Jonathan Owen May
Balloon flesh gleams through hot July windows,
winks in the light at all the passing goers-by.
The stoned employees slurp helium with shrill
glee, anxious for their next cigarette break. James
wants to wait for Stewart so they can make out.
Napkins and plates and table weights festooned
with the hero of a thousand and one faces, blue
and red for boys, funky pinks and mint for little
girls. No one rattles the maracas in the costume
aisle. The two night managers drink sweet tea
and Crown from a cooler in the back. Piñatas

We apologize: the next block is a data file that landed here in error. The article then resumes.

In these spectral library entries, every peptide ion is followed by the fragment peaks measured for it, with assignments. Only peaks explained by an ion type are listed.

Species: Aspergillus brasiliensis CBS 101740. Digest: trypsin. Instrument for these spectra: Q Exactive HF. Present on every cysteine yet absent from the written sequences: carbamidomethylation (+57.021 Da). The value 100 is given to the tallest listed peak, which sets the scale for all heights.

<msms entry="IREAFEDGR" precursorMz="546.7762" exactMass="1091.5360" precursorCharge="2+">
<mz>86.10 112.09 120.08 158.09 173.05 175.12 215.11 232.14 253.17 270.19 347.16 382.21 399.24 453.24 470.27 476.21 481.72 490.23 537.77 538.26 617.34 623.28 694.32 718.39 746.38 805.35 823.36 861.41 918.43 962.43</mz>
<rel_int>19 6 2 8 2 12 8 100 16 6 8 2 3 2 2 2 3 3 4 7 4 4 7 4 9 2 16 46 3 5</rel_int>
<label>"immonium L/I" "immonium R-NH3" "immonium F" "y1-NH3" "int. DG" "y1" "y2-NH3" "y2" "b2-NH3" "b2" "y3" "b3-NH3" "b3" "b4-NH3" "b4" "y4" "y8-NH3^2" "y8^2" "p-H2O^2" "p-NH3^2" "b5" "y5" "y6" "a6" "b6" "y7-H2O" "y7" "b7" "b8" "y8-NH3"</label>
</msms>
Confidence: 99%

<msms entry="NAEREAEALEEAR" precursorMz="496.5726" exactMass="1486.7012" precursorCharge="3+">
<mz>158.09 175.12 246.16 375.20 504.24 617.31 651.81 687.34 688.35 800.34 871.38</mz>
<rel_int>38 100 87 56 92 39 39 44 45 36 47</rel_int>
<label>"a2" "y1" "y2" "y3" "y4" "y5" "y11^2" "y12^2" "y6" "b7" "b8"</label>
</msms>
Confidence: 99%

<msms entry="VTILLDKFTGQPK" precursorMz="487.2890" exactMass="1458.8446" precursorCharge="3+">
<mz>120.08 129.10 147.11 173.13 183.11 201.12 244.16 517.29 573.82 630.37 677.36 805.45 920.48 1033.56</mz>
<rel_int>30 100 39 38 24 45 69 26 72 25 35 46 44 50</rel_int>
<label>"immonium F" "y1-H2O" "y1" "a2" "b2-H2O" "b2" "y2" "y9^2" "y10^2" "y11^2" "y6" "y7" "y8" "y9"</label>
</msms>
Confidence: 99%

hang from the ceiling as if martyred—they will
bleed for you if you show them enough love.
Over the loudspeaker hum the daily discounts.
The candy lies terrified in bags as the old women
shuffle toward it. Stewart finally trades off
at the register. James tastes nicotine and Stewart
behind the store. Light invades directionally
from all sides. Inside the green dumpster, queen
of the roaches feasts on the leftover chicken.
Jonathan Owen May grew up in Zimbabwe as the child of missionaries. A queer writer, he lives and teaches in Memphis, TN, where he uses poetry therapy to help people with eating disorders. His work has appeared in [PANK], Superstition Review, Duende, One, and Rock & Sling. He recently translated the play Dreams by Günter Eich into English. Read more at memphisjon.wordpress.com.